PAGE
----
A few months ago, we brought you Akagera's ambitious plans to become a big five safari park. Sarah Hall, Akagera's tourism and marketing manager, told us that re-introducing lions to the park was just the first stage in the attempt to make Akagera a sustainable Big Five safari park. Re-introducing black Rhino to the park is the next stage.
In the 1970s, there were roughly fifty black Rhino present in Akagera. However, the park’s last black rhino was spotted in 2007, nearly 10 years ago. While Hall can’t unequivocally pin their extinction in the park on poaching, she acknowledges that it’s a potential culprit.
Excitingly, Sarah's hopes of re-introducing Rhino to Akagera has been successful. In May, 10 black Rhino were brought to Akagera on an extraordinary journey from South Africa. Akagera is now a Big Five safari park, with lions, elephants, leopards, buffalos and rhino all sharing their home here.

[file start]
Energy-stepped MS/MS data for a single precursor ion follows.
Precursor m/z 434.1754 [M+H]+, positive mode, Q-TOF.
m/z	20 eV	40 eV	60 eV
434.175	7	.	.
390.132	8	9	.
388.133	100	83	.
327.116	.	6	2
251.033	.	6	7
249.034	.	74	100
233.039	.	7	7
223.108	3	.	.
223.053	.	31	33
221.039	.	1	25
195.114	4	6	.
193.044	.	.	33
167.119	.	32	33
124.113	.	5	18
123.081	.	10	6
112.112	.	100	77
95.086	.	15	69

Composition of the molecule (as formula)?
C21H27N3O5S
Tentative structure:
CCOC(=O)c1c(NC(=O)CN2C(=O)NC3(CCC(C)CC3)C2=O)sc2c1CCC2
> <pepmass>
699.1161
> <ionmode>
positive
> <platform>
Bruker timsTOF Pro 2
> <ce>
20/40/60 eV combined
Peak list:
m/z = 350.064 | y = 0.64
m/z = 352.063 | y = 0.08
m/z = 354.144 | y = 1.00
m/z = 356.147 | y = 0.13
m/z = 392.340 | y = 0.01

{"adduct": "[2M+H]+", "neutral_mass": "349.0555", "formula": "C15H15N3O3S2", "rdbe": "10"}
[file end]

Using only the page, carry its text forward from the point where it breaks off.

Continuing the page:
What does this mean for your family? Whilst Rhino will require you to take extra precautions in the park, this is definitely an exciting time to visit Akagera. Alongside the big five, Akagera is also home to giraffes, hippos, topi, waterbuck, antelope, elope and zebra, along with smaller herbivores such as duiker, oribi, bohor reedbuck, klipspringer, bushbuck and impala.
Photos © Alexandra Sanderson
Akagera is now the perfect chance to educate your family on local fauna and flora, as well as the importance of conservation. If you are thinking of visiting the park, make sure to take along binoculars, a camera and plenty of snacks. You can stay overnight in the campsites or, for something more luxury, at Ruzizi Tented Lodge, Karenge Bush Camp or Akagera Game Lodge. To find out more, visit the African Parks section on Akagera.
Fees for day visitors are:
- Rwandan nationals: US$6
- Rwandan residents: US$30
- International visitors: US$40
- Rwandan registered vehicle: 7,500 RWF
- Rwandan registered bus: 15,000 RWF
- Other fees apply for non-EAC registered vehicles